US Navy destroyer shoots down an ICBM in milestone test

US Navy destroyer shoots down an ICBM in milestone test

The U.S. Navy has shot down an intercontinental ballistic missile over the Pacific Ocean with an SM-3 Block IIA missile in a milestone test that demonstrated a potential scheme to defend Hawaii, the Missile Defense Agency announced Tuesday morning.

The test, which comes on the heels of the revealing of a larger North Korean ICBM in October that could potentially strike the U.S. East Coast, is the first time the United States has shot down an ICBM with anything other than a ground-based interceptor, an MDA official said.

Just before 1 a.m. Eastern Time, MDA oversaw a test where a missile was fired from Ronald Reagan Ballistic Missile Defense Test Site on Kwajalein Atoll toward the open ocean northeast of Hawaii. The Arleigh Burke-class destroyer John Finn, equipped with Aegis Baseline 9, received a track from an external sensor through the Command and Control Battle Management Communications network.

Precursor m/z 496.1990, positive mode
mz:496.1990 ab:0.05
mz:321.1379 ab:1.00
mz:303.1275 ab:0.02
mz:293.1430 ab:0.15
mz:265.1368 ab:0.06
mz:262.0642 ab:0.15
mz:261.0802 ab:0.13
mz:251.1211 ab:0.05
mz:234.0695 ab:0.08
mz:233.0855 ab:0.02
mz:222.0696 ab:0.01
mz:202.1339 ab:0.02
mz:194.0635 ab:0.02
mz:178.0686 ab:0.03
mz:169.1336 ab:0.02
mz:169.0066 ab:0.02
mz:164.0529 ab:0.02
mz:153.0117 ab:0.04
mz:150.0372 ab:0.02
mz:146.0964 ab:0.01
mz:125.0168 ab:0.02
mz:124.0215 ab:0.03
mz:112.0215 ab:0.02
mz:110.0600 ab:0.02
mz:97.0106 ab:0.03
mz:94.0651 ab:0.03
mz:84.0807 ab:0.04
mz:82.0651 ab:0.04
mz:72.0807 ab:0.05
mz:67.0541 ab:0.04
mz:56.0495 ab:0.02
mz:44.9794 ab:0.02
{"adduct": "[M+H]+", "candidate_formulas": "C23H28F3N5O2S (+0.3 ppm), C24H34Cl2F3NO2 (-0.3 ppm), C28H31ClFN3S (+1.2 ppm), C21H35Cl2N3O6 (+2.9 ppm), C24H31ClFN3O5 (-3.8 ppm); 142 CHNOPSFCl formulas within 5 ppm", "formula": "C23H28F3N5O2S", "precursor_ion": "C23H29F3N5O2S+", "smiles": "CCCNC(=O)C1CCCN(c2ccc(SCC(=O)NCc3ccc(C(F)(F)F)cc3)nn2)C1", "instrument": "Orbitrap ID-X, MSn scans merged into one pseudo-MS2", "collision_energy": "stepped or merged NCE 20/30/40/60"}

The ship then fired on and destroyed the target with the SM-3IIA, the release said.

In a statement, the head of the MDA said it was a big accomplishment for the agency and showed how a potential defense of Hawaii scheme could work in conjunction with ground-based interceptors now based in Alaska.

“This was an incredible accomplishment and critical milestone for the Aegis BMD SM-3 Block IIA program,” said Vice Adm. Jon Hill. “The Department is investigating the possibility of augmenting the Ground-based Midcourse Defense system by fielding additional sensors and weapon systems to hedge against unexpected developments in the missile threat.

“We have demonstrated that an Aegis BMD-equipped vessel equipped with the SM-3 Block IIA missile can defeat an ICBM-class target, which is a step in the process of determining its feasibility as part of an architecture for layered defense of the homeland.”